From the desk of Shawn Rhoads, Director of Residential Life:
Maybe you’ve never heard the term Third Culture Kid. As the name implies, the Third Culture Kid (TCK) is an amalgamation of two other cultures, his passport country and the culture in which he resides. From his passport country he will learn things like national customs or celebrations. For example, and American family living in Germany would still in some way recognize and celebrate the 4th of July while the nationals around them may not even be aware of the significance of that day for Americans. The same might apply for Thanksgiving or Martin Luther King day. The TCK is taught these customs and appreciation for his home culture as this is the micro-culture, at home, in which he is raised. Likewise, he will also incorporate different facets of the culture around him, like language, dress, music, food, and the like and be informed by the current events that pertain to him in his new country or setting. The combination of his passport culture with his current culture of residence mix together uniquely in this individual to create a third culture in that one kid, hence the name. They are like a unique culture in and of themselves.
TCKs are really very fascinating people and we have a lot of them here at Brook Hill. They usually have a broader global awareness than most teenagers. Let’s say we hear the news that North Korea is testing missiles in the sea of Japan. We may gloss over it and move on to the next item in the news. But the TCK is likely to know someone from South Korea, and have a different level of concern. The same would be true for the situation in Iraq and Syria, the volcano in Japan or the invasion of Crimea. When the TCK hears these reports faces of friends come to mind and memories with those friends are recalled. Another very interesting trait of TCKs is that they tend to be more mobile and may not spend a large amount of time in one location. As a result they will determine quickly which relationships are worth developing and then they will sink roots with those individuals very quickly. The others are typically kept at arms-length, making it a bit difficult to reach a deeper relationship level with TCKs. The thinking is, “I don’t know how long I have to be here, so I don’t have the luxury of developing friendships with a ton of people.” This helps us understand why the limited number of friends and the depth of relationship with fewer friends.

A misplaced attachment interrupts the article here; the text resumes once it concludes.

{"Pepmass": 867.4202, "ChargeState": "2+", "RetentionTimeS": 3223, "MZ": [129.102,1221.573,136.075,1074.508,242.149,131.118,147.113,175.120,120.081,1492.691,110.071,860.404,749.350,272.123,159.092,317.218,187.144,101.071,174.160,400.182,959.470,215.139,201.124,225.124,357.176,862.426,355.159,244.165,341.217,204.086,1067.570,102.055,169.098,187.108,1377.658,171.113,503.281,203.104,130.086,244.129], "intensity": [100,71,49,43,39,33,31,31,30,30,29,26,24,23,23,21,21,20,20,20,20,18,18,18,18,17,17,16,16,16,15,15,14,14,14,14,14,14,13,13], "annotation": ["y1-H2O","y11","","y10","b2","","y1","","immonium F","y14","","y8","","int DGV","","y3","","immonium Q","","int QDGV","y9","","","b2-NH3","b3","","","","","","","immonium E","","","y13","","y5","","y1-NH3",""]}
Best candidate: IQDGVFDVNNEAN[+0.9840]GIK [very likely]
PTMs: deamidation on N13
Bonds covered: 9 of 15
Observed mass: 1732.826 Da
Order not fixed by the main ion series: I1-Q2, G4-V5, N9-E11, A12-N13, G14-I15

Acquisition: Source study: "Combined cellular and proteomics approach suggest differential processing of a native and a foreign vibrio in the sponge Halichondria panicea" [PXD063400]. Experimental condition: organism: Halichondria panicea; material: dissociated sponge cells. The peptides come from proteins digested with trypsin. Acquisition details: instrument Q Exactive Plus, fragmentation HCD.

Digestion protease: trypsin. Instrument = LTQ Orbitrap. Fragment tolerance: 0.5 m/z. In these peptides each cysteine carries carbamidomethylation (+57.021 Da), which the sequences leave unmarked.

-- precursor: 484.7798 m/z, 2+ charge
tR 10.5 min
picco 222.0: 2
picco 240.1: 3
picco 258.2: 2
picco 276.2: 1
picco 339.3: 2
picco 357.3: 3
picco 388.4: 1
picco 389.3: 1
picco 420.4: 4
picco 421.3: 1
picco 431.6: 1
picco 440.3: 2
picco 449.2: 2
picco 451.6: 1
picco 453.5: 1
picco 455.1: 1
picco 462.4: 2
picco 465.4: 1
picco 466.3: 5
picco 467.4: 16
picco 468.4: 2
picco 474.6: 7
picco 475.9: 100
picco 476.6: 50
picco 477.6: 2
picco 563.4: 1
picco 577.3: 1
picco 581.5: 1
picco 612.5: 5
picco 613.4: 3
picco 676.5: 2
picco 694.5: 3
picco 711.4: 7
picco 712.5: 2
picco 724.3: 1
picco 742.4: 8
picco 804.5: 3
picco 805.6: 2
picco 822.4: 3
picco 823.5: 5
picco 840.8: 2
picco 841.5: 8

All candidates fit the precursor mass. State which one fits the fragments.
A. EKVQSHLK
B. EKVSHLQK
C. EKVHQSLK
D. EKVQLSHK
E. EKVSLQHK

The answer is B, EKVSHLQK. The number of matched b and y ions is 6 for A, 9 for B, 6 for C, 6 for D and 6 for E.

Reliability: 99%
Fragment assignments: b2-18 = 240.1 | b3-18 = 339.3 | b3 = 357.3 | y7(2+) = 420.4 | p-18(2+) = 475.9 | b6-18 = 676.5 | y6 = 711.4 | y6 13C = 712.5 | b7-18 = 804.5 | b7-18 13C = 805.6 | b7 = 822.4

TCKs are very interesting, fascinating individuals. You will often find them among children of military personnel who move a lot, missionary kids who leave America to go serve with their parents on the foreign mission field, or boarding students who leave their country to seek education in another. They are often deep, interesting individuals who have a very different and valuable perspective on life. They are certainly worth your while to invest your time into. When they see your genuine interest they will be much more likely to see you as someone that they can open up to and share life with. Get to know the TCKs among us. Not everyone has this amazing opportunity that we have here at Brook Hill.